Building Artificial Intelligence Excellence: A 10-Step Plan for Managers and Executives

Published: Jul 12, 2024

Building Artificial Intelligence Excellence: A 10-Step Plan for Managers and Executives | AMA

By AMA Staff

There’s little doubt that Artificial Intelligence (AI) is a game changer. Over the coming decade, and perhaps far more quickly, AI holds the potential to disrupt virtually every aspect of how we do business.

And change can be intimidating. For many organizations, inertia is a powerful force. “What we’re doing is working just fine” employees may say. Or, “We’ve been following the same procedures for years; why should we change now?” Or, “We’re too busy with our day jobs to figure out how to apply some newfangled technology.”

So how can managers and executives cultivate organizations where AI is not only welcomed, but embraced? How can you foster a culture of innovation and experimentation?

The experts at the American Management Association recommend a 10-step plan that will help you systematically plan, execute and evaluate AI initiatives:

1. Establish an AI steering committee

Every initiative requires planning and oversight. The AI steering committee should be a cross-functional team comprising senior leaders, domain experts, data scientists, and IT professionals. As we note elsewhere, it’s important to recognize that AI will benefit different functions in different ways. As such, you will need broad representation on the steering committee.

2. Define strategic objectives

Strategic objectives for major AI investments generally align with a company’s key competitive priorities. For instance, a bank may focus AI resources on fraud detection, risk assessment, and customer services. An automotive manufacturer may invest heavily in research for self-driving vehicles. And a consumer packaged-goods company may use it for supply chain management and demand forecasting. Walmart, which has more than 100,000 suppliers, went so far as to let an AI-driven chatbot conduct purchasing negotiations, “allowing its procurement team to focus more on strategic relations, exceptions and continuous improvement,” according to Harvard Business Review.

3. Identify and prioritize potential AI use cases

Resources for implementing AI solutions, particularly complex ones, are obviously limited. The steering committee should therefore identify and prioritize AI use cases across different business functions and departments, based on strategic alignment, feasibility, and potential impact on business outcomes.

4. Assess organizational readiness

Organizational readiness is critical. Like any technology, AI cannot be foisted on an organization that is not receptive to it. If the organization is ill-prepared or resistant to AI (perhaps due to concerns over job loss), investments are vulnerable to failure.
There are five groups to identify in assessing AI readiness: stakeholders, sponsors, advocates and allies, naysayers, and partners. You will want to pair them with appropriately qualified individuals to find gaps in acumen, technical ability, and change management.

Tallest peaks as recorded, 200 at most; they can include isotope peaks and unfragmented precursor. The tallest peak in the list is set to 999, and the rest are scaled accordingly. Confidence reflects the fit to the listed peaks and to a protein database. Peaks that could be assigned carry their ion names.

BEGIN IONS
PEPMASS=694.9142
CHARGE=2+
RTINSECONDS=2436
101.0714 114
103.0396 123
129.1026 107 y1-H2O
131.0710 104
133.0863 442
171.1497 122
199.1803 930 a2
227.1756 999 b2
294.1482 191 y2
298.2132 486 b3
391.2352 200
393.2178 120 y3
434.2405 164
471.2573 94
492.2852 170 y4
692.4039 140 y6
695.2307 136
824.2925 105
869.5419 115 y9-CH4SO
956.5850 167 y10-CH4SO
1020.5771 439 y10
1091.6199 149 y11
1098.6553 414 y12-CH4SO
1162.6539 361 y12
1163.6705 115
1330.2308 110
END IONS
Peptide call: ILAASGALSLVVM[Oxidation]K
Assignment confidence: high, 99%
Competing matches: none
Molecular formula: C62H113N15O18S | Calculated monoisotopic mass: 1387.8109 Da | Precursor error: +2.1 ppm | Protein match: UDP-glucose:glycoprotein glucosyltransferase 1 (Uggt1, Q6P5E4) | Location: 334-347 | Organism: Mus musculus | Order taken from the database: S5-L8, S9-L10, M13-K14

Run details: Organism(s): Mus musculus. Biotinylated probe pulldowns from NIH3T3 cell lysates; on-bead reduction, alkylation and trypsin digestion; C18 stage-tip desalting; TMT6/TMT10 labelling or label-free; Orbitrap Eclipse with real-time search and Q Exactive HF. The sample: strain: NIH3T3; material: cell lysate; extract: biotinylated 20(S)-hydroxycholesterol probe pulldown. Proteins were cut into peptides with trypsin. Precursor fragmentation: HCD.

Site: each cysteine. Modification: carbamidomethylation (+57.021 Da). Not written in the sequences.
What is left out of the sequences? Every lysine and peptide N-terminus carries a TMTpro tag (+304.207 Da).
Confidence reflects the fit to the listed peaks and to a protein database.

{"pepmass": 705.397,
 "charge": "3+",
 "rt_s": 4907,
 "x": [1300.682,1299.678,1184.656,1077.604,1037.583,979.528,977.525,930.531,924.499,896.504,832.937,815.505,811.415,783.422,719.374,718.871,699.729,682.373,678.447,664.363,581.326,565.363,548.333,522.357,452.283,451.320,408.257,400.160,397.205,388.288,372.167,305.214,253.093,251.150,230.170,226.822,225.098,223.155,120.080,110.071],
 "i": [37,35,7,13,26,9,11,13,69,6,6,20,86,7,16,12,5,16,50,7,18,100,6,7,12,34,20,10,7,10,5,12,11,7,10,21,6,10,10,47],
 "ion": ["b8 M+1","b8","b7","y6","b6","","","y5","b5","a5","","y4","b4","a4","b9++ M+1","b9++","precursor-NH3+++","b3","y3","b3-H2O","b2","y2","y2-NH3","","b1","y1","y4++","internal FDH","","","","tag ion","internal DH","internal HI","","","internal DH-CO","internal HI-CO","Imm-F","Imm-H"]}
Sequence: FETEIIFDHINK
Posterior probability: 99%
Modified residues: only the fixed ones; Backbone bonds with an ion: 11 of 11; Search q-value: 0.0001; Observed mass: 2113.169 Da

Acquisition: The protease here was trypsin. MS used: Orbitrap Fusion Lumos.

5. Determine the potential impact, ROI and costs/investments required

As in any business investment, this step entails quantifying the expected benefits and comparing them with the estimated costs, including development and maintenance. Both direct and indirect costs and benefits should be considered.

6. Assess the risks, challenges, and ethical considerations

Risks, challenges and ethical considerations include data privacy breaches, regulatory violations, disruptions caused by organizational change, and unfair treatment due to biases in algorithms or training data. (Please see this AMA blog for a more detailed discussion of risks.)

7. Build the business case

To build the business case, you can identify pain points and ideal solutions, and then determine how AI can get your organization closer to that solution. You should outline the benefits: Will the solution reduce costs, improve efficiency, drive revenue growth, or improve customer satisfaction? Ultimately, the business case aligns the solution with the organization’s overarching goals.

8. Identify and engage stakeholders

You will need to engage stakeholders—including business leaders, end users and subject-matter experts—to solicit feedback and gather insights. Note that this is not an activity to be left entirely to the IT or data-science team. Engaging nontechnical team members in functions such as marketing, sales and customer service can improve problem-solving, identify issues and improve usability and adoption.

9. Train employees

Training and capacity-building programs are essential. They should enable employees to acquire the AI literacy, technical skills, and domain knowledge required to leverage AI technologies in their roles, so they can contribute to the conversation about AI possibilities.

10. Communicate about AI policies, opportunities and wins

Socializing the organization’s AI framework, initiatives and benefits is critical to building support, enthusiasm and momentum behind the technology. As these 10 steps demonstrate, the management and implementation of AI involves large swaths of a typical organization, including executives, managers, and staff. It’s not a technology to be relegated to the IT department.

To learn more about the strategies and tools available to reap maximum benefits from AI while avoiding risks, consider enrolling in AI Strategy for Business Leaders.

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